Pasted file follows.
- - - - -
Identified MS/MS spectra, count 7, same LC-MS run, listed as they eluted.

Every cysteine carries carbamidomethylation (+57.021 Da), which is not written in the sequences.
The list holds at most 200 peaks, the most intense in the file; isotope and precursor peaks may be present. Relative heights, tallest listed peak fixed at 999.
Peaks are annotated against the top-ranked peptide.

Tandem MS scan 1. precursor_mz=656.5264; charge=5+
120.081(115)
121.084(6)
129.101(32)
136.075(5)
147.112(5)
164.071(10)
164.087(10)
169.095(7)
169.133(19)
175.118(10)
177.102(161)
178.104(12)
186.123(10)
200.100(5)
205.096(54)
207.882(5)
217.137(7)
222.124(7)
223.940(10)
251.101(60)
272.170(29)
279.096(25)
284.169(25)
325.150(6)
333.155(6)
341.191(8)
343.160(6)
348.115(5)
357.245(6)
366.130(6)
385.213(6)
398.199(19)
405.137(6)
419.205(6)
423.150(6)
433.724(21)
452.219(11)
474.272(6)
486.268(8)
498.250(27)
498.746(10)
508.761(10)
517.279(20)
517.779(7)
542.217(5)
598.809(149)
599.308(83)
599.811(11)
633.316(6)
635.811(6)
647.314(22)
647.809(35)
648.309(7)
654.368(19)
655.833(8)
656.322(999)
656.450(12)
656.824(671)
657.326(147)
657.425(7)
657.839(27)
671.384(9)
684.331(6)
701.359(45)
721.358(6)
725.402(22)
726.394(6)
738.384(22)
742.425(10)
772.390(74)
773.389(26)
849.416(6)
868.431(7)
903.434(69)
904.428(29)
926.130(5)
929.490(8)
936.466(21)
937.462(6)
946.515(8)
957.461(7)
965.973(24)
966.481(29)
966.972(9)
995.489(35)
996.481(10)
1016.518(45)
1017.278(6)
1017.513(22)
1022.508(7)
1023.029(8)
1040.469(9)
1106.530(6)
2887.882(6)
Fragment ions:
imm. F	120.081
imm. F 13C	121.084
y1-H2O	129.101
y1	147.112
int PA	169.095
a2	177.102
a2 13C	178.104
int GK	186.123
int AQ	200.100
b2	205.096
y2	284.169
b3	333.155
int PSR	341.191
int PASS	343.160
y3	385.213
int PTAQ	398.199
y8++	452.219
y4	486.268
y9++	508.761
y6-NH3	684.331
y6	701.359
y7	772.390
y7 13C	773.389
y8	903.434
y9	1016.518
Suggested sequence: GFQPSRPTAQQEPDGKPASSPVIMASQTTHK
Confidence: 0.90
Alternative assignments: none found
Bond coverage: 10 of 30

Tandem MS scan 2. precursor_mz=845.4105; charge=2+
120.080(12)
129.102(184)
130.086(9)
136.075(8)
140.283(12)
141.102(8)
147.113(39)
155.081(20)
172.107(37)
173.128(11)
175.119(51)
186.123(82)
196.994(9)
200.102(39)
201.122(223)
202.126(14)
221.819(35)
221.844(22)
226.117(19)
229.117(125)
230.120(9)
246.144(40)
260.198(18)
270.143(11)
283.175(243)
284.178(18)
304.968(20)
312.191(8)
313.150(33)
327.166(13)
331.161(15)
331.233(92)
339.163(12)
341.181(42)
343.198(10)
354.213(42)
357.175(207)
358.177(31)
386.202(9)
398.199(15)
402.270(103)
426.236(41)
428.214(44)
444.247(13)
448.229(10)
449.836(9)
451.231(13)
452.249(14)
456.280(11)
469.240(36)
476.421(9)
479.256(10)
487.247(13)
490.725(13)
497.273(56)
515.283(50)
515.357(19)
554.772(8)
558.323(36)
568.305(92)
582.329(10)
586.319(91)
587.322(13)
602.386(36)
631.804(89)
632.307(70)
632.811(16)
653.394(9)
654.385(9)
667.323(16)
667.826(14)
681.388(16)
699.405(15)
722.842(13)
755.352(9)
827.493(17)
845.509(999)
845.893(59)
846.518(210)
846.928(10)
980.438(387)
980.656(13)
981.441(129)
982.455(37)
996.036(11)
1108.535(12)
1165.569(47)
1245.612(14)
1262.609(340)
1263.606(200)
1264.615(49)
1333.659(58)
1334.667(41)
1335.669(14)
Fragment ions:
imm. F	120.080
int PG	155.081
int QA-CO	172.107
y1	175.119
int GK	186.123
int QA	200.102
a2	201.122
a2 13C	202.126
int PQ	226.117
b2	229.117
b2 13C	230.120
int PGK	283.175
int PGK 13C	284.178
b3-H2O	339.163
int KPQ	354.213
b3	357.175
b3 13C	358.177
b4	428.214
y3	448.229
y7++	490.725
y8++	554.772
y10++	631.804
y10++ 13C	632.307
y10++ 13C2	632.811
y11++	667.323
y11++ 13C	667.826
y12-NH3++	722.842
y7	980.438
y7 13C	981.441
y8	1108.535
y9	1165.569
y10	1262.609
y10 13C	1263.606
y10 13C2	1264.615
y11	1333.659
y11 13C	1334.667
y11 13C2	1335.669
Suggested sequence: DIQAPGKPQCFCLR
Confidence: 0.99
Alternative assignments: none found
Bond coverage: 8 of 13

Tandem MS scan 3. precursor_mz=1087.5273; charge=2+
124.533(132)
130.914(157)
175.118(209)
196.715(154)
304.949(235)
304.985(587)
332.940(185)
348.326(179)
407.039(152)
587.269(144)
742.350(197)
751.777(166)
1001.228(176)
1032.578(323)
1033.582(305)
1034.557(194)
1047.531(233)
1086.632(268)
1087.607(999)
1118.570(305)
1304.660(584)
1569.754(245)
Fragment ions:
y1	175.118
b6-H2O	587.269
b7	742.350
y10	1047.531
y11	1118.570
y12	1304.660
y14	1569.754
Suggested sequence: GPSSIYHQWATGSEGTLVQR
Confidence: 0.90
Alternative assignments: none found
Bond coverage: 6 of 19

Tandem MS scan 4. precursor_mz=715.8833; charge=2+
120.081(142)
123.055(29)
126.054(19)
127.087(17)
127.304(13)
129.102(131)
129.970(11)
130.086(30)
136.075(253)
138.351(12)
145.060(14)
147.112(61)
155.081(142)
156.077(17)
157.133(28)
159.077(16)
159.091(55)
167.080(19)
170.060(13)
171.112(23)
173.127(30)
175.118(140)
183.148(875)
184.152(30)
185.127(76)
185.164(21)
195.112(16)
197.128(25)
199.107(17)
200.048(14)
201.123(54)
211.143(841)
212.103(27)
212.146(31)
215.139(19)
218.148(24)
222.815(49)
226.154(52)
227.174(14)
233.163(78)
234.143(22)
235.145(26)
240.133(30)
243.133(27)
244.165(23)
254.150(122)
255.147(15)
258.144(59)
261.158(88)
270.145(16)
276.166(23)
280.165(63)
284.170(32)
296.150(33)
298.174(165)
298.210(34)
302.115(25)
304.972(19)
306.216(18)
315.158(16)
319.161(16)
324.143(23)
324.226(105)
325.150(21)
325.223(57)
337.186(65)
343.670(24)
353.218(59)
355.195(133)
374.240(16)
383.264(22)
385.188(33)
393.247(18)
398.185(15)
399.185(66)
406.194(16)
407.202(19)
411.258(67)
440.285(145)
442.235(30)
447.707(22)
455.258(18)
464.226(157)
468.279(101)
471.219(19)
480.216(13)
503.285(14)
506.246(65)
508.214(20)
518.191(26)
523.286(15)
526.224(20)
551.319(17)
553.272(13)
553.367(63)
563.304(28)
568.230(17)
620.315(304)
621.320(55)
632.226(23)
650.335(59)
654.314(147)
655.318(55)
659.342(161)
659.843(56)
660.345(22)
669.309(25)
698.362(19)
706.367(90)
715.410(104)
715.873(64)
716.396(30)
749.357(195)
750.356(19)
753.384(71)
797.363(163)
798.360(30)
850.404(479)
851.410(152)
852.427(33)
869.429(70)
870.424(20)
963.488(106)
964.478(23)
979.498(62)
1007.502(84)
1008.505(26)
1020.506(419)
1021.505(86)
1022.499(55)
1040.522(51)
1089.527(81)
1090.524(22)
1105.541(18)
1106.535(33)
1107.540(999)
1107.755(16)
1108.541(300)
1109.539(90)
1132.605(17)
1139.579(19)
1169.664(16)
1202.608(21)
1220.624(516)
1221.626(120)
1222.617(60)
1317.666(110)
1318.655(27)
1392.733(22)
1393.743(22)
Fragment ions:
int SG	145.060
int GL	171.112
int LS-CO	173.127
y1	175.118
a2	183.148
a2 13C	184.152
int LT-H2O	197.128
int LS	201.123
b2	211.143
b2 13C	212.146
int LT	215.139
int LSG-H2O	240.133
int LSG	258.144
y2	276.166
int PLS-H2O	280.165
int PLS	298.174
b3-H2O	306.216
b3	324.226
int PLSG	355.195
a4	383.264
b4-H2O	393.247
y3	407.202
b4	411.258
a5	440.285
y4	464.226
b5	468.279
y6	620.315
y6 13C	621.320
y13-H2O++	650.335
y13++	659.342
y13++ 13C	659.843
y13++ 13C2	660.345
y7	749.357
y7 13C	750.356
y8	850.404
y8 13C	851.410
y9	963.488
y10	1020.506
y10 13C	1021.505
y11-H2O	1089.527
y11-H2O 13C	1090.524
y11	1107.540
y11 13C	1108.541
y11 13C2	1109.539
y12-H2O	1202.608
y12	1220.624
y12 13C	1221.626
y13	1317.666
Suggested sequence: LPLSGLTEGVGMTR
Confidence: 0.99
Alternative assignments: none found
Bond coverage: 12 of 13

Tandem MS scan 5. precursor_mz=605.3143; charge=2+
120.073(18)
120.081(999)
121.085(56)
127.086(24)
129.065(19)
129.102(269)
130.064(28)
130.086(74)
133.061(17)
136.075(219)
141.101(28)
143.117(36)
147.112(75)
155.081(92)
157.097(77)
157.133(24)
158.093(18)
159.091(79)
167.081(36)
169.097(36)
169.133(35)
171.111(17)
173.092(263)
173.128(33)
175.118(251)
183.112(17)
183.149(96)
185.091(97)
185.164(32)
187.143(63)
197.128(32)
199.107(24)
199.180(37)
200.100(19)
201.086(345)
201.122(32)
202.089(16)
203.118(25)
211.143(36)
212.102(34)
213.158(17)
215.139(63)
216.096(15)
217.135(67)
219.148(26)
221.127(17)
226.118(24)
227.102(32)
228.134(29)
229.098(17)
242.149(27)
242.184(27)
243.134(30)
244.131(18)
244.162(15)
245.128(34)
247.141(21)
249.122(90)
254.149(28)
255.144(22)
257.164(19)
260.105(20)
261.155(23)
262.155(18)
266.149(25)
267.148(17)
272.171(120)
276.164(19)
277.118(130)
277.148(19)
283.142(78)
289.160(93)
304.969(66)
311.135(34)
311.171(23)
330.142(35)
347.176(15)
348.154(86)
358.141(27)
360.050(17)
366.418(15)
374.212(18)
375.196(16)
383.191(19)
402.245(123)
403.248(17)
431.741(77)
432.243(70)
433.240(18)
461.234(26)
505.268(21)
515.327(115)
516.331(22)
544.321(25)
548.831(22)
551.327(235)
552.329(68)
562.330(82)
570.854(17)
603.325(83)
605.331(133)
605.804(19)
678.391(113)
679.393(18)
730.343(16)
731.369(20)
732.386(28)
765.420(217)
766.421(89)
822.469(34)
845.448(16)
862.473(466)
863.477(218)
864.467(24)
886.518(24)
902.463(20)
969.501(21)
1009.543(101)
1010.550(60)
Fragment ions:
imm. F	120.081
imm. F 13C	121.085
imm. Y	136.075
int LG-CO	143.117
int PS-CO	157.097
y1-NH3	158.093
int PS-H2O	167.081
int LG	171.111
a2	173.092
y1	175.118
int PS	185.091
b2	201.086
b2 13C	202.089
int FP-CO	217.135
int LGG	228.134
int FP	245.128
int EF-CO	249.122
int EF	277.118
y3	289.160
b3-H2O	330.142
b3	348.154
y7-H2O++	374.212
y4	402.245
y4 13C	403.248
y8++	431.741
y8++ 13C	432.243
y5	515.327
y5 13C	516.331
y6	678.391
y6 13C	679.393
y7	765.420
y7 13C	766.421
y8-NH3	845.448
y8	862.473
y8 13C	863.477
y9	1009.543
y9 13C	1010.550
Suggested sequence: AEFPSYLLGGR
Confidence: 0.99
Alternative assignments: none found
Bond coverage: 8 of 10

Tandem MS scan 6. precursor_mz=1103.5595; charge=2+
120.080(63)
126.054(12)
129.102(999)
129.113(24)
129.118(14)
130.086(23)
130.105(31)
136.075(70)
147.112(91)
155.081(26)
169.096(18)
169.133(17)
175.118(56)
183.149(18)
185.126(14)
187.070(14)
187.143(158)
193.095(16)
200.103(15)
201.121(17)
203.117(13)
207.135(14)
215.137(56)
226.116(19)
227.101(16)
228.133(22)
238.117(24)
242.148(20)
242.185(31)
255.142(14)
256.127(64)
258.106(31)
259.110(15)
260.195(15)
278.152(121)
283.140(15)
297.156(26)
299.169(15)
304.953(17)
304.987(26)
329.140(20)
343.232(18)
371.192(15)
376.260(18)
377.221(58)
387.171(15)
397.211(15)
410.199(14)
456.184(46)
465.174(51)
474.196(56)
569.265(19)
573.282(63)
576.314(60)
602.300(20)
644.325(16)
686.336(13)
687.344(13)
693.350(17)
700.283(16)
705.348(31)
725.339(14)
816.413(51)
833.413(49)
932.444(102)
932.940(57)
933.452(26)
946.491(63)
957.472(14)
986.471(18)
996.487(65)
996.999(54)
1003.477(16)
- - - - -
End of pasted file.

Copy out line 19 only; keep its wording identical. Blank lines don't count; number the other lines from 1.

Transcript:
200.100(5)